Servants of Fatima Masumeh’s Shrine praying over the coffin of Iran’s assassinated top nuclear scientist Mohsen Fakhrizadeh during his funeral procession in Qom, south of Tehran

Dignitaries and guards at Tehran’s Fatima Masumeh’s Shrine take the coffin of Mohsen Fakhrizadeh to the funeral service

Iranian security forces carry the coffin of nuclear scientist Mohsen Fakhrizadeh at the Imam Khomeini’s Shrine in Tehran

‘I came here to evaluate the current state of security, with an emphasis on the Iranian entrenchment in Syria,’ Kohavi said. 

‘Our message is clear: We will continue to act as vigorously as necessary against the Iranian entrenchment in Syria, and we will remain fully prepared against any manifestation of aggression against us.’

The Iranian parliament on Sunday held a closed-door hearing about Fakhrizadeh’s killing. Afterward, parliament speaker Mohammad Baqer Ghalibaf said Iran’s enemies must be made to regret killing him.

‘The criminal enemy does not regret it except with a strong reaction,’ he said in a broadcast on Iranian state radio.

A public session of lawmakers saw them chant: ‘Death to America!’ and ‘Death to Israel!’

They also began the review of a bill that would stop inspections by the International Atomic Energy Agency. 

The nuclear watchdog has provided an unprecedented, real-time look at Iran’s civilian nuclear program following the country’s 2015 nuclear deal with world powers.

The deal has unraveled after President Donald Trump’s unilateral 2018 withdrawal of the U.S. from the accord. Iran’s civilian atomic program has since continued its experiments and now enriches a growing uranium stockpile up to 4.5% purity.

That’s still far below weapons-grade levels of 90%, though experts warn Iran now has enough low-enriched uranium to reprocess into fuel for at least two atomic bombs if it chose to pursue them. 

The proposed bill reportedly also would require Iran’s civilian atomic program to produce at least 120 kilograms (265 pounds) of uranium enriched to 20% — a short technical step to 90%.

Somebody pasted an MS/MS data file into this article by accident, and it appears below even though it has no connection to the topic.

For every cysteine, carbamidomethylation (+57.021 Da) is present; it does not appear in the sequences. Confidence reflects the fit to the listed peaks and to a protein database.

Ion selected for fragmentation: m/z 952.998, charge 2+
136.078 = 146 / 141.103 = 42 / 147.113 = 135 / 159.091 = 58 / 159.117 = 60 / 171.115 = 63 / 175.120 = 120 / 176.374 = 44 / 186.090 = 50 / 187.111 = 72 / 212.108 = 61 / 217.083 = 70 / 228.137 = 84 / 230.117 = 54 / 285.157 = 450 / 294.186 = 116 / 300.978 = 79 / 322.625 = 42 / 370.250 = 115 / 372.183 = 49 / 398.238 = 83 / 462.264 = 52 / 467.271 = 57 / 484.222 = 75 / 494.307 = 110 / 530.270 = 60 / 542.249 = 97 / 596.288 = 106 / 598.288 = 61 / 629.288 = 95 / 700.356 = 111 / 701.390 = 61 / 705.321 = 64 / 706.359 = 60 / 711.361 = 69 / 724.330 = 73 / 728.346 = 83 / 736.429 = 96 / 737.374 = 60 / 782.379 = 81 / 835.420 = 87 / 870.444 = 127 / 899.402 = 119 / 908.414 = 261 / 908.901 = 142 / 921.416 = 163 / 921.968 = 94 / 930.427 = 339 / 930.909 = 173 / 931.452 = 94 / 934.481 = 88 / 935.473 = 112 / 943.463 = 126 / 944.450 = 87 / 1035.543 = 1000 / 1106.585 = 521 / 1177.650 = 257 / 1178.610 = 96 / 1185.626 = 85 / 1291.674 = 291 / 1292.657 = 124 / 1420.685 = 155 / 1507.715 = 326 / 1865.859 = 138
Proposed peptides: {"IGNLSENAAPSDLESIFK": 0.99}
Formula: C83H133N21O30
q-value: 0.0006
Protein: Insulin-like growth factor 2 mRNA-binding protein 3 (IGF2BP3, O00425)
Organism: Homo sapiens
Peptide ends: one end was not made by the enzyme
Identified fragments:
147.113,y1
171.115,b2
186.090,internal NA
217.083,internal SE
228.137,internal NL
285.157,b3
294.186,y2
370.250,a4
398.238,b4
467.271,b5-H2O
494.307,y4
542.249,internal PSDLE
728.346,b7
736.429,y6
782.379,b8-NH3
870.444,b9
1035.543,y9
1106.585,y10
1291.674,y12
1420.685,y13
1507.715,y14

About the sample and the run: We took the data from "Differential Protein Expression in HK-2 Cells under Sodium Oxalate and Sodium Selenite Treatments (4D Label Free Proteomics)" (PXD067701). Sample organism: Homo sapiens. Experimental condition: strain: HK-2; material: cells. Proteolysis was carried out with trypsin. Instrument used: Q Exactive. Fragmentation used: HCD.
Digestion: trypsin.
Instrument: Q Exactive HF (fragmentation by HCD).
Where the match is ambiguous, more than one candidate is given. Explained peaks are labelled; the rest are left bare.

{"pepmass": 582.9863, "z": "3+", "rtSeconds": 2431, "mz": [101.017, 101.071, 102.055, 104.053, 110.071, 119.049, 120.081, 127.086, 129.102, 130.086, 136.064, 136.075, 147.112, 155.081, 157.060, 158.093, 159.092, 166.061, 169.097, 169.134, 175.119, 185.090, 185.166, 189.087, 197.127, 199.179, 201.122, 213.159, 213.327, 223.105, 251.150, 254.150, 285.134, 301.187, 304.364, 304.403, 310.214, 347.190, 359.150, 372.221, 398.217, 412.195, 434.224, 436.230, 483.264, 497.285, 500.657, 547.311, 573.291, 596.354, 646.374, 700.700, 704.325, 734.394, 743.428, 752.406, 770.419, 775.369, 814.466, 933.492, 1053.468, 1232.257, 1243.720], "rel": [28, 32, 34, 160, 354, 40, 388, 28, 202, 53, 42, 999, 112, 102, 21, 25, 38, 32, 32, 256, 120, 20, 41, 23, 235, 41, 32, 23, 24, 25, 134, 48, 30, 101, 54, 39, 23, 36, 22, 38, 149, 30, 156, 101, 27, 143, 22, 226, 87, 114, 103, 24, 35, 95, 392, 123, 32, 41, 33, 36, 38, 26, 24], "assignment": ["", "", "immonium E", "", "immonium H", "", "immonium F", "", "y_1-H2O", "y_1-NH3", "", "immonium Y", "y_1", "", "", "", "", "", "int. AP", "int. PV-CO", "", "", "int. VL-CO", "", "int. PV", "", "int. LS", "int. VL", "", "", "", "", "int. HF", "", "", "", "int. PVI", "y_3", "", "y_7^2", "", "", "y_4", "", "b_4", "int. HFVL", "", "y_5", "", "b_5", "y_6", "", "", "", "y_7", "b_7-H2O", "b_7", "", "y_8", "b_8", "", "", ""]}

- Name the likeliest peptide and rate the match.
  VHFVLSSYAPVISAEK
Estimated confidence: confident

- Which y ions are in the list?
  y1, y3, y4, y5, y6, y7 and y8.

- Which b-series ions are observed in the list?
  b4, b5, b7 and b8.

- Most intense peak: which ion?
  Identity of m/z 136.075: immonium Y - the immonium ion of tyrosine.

Iran’s 290-seat parliament is dominated by hard-liners who likely would support the bill. It ultimately would have to be approved by Iran’s Guardian Council. Khamenei also has final say on all matters of state. 

Amos Yadlin, a former head of Israeli military intelligence who is now director of the Institute for National Security Studies, a Tel Aviv think tank, alleged Fakhrizadeh ran ‘all covert activities with weaponization of the program.’

The damage of his death ‘cannot be measured since nobody knows exactly the scope and the depth what the Iranians are doing covertly,’ Yadlin said. ‘But no doubt that he was the core source of authority, knowledge and organization of this program.’

Fakhrizadeh’s killing likely complicates the plans of President-elect Joe Biden, who has said his administration will consider reentering Tehran’s nuclear deal with world powers. It also raises the risk of an open conflict in Trump’s final weeks in office, as any retaliation could provoke an American military response, Yadlin said.

‘I highly recommend to the officials to keep their mouths closed and not leak anything. They’ve already spoken too much,’ he said, referring to cryptic remarks by Israel’s Prime Minister Benjamin Netanyahu to his supporters that he could not discuss everything he did last week.

‘Any more evidence that will help the Iranians to decide on retaliation against Israel is a mistake,’ Yadlin said.